It’s game night. The best night of the week. And, truthfully, the only night of the week that even matters. You can’t wait to spread out the components of tonight’s first game as you await the arrival of your gaming group.
But what was that sound coming from down the hall? A squeal almost. Perhaps a gasp? Certainly a creak of some kind originating from the very heart of your home; the place where the games dwell. You hesitate to continue walking, but only for a moment. It’s game night and that means you must rise above the quiver of trepidation in your leg and ignore the tiny voice in your head pleading with you to turn around, lest you come face to face with one of the specters that haunts the darker recesses of your house.
There’s another mysterious sound as you enter the dimly lit game room. It’s softer this time, but still you begin to notice the hurried onset of sweat at your brow, which contradicts the autumn chill of the house. You arrive at the gaming table and it’s only then, in the soft glow of the setting sun that’s drifting through the room that you realize the sound wasn’t made by a ghastly creature or deadly monster. It was the squeaking of the partially lifted box cover from your newest game, that small rushing sound a lid makes when it’s closed too quickly. You smile and pick up the game, silently cursing your unnecessary cowardice as the quickening of your heart subsides.
But a familiar panic reemerges a moment later as a single question comes to mind: If there isn’t a phantom in the game room, then how did this box make a noise on its own?
It’s the spookiest time of the year, so sit back and let the ghouls from Board Game Quest be your guide through nine spine-tingling adventures in gaming. Just remember to leave the lights on as you play.
Best Spooky Board Games to Play on Halloween
Mansions of Madness: Second Edition (review)
Chosen by Tony:
When it comes to horror-themed gaming, it’s hard to beat Mansions of Madness: Second Edition. You and your fellow players are a team of investigators facing off against a variety of Lovecraftian terrors. However, this isn’t a simple dice chucker. Instead, you are dropped into a unique scenario and might not even know what you need to do to win. Expect a lot of investigation, interaction with a variety of non-player characters (NPCs) and, yes, even some combat. Mansions of Madness is also an app-assisted game, which not only runs the monsters and builds the board as you explore, but even has interactive puzzles to test your whit! And with a ton of thematic text and ominous music, Mansions of Madness is perfect for some Halloween gaming.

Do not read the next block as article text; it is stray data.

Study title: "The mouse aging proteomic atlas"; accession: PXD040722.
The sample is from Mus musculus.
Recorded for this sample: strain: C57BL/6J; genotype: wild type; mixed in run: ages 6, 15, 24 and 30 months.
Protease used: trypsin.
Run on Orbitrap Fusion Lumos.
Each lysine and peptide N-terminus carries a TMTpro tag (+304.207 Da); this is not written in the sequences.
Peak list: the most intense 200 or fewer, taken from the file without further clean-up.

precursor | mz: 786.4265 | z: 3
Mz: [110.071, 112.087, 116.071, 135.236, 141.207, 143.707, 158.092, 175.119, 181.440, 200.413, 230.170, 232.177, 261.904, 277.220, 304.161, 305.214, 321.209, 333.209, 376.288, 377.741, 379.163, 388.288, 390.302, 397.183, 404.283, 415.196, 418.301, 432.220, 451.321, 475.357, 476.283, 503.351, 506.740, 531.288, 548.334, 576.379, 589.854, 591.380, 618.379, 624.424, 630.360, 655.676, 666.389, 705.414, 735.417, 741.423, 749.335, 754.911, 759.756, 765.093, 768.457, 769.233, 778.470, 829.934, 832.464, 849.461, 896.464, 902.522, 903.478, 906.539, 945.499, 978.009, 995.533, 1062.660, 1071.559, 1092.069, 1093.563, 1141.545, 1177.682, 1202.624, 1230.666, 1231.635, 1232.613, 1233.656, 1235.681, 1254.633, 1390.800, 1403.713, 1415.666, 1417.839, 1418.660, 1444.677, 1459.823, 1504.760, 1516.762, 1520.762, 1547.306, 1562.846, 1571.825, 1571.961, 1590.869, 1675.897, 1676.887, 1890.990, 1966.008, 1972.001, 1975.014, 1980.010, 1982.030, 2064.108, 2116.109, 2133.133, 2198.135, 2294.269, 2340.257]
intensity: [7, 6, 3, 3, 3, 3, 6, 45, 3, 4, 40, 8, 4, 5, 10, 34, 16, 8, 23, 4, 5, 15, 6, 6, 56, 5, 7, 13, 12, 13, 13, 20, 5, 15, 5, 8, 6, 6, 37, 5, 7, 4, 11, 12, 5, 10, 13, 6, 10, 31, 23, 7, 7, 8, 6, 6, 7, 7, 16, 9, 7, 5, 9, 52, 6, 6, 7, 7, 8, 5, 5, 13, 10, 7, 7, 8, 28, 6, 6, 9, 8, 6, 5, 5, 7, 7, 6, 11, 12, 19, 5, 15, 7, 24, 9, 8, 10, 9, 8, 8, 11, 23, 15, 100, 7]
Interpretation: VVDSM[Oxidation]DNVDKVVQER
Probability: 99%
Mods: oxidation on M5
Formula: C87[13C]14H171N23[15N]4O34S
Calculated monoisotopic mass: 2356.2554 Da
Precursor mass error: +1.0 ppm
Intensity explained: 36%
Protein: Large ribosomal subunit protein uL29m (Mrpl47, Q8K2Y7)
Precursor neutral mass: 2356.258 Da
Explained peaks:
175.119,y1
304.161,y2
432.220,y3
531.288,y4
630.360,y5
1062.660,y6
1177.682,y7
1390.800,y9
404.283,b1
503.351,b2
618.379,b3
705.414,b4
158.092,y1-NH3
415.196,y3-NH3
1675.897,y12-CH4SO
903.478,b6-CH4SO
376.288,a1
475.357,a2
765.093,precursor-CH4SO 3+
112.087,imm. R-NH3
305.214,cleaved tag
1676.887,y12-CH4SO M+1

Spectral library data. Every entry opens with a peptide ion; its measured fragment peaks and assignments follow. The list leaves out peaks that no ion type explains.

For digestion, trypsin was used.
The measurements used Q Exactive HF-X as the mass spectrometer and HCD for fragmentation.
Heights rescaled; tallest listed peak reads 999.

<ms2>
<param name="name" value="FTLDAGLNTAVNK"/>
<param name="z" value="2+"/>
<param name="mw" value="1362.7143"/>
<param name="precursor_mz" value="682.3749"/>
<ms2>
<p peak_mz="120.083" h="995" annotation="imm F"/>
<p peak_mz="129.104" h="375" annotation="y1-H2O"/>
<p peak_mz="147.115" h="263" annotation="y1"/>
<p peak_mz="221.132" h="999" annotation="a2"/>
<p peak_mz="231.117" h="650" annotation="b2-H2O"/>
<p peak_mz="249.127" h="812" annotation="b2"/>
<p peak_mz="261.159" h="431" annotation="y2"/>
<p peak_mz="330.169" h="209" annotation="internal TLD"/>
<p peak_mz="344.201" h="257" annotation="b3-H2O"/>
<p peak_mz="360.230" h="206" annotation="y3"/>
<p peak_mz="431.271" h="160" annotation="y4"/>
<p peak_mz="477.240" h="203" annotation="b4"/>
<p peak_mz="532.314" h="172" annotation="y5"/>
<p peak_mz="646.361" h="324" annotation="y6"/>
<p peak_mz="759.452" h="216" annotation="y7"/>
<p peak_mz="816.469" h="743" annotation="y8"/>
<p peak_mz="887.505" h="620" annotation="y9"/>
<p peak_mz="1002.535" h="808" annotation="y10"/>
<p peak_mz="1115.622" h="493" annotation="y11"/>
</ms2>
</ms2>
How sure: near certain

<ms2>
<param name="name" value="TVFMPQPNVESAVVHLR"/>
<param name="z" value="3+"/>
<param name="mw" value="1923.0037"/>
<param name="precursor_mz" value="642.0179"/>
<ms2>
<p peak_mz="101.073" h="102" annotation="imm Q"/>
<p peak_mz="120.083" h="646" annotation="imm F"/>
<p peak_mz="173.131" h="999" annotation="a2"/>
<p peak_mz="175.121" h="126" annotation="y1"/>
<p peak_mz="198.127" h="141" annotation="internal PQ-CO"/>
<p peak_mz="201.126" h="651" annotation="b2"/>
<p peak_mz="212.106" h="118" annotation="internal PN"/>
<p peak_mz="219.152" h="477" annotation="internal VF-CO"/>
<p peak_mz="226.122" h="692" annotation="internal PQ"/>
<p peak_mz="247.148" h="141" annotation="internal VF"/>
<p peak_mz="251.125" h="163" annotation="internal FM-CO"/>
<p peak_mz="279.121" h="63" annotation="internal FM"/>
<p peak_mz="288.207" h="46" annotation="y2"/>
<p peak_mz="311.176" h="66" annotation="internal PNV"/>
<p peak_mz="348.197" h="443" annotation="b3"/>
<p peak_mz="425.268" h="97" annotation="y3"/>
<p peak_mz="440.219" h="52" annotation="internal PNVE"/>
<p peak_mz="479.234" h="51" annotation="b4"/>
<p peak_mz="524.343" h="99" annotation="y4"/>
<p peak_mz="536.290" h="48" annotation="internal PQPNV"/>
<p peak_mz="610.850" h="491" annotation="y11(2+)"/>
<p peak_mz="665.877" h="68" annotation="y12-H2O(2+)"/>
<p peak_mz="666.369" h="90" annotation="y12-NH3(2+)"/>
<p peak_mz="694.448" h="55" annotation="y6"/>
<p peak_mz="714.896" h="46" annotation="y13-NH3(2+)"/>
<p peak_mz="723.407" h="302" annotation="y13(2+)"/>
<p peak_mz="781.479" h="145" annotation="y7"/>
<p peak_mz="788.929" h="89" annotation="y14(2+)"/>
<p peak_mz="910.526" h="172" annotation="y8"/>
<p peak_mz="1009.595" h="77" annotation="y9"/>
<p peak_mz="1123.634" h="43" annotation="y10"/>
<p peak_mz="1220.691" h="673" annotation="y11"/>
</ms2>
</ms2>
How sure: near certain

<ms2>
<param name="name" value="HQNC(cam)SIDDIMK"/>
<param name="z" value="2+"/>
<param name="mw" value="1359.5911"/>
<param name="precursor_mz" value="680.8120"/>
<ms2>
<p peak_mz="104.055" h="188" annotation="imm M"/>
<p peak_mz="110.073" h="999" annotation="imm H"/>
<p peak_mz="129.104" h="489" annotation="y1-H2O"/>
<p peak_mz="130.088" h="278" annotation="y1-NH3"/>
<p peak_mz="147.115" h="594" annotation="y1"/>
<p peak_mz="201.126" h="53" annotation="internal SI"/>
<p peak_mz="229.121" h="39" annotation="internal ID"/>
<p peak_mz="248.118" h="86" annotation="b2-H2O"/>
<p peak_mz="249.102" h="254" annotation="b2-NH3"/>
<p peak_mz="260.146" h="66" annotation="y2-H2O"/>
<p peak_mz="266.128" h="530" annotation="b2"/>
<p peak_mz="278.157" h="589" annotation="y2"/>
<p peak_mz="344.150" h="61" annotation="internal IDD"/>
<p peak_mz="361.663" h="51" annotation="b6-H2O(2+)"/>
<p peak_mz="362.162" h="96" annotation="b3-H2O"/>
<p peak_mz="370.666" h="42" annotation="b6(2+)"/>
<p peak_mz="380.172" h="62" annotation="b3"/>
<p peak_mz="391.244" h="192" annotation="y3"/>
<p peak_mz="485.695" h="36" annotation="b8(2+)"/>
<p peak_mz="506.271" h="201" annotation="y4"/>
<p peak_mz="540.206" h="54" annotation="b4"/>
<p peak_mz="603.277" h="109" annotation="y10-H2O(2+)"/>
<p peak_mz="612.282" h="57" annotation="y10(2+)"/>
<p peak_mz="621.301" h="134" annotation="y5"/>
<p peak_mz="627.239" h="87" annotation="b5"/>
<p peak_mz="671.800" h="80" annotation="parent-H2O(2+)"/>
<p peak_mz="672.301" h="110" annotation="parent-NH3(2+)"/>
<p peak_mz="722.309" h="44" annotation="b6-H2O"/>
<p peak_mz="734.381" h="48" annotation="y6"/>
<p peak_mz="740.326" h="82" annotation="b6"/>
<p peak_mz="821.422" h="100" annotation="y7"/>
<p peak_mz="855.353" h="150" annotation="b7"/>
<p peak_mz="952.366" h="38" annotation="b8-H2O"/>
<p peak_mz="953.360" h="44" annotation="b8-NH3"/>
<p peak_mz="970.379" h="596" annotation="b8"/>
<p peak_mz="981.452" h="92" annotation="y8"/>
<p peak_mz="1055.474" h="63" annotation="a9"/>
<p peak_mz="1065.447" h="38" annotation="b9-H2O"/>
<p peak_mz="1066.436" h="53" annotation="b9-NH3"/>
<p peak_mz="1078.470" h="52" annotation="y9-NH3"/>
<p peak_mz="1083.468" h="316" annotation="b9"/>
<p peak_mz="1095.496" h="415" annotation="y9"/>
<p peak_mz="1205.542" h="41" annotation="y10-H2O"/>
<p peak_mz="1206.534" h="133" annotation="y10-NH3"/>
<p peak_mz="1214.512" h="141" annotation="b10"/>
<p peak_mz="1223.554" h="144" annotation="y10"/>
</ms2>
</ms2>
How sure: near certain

Chosen by Andrew:
If you need a spooky game, well, this one says Spookies right in the title. And my house happens to be in a very good trick-or-treating neighborhood so I often host our Halloween party for a large group of kids and adults. Similo is a great quick-playing party game for just this type of occasion. One player knows the secret character and mixes them in with 11 others. They then use the remaining cards to give clues if the secret character is like or unlike the character on the clue—it’s very much like Mysterium Lite. Everyone else has to eliminate choices until they can pick the secret character. Spookies just has lots of fun and appropriately spooky characters—Headless Horseman, Wicked Clown, Boogeyman, and lots of others.
Ghost Fightin’ Treasure Hunters
Chosen by Chris: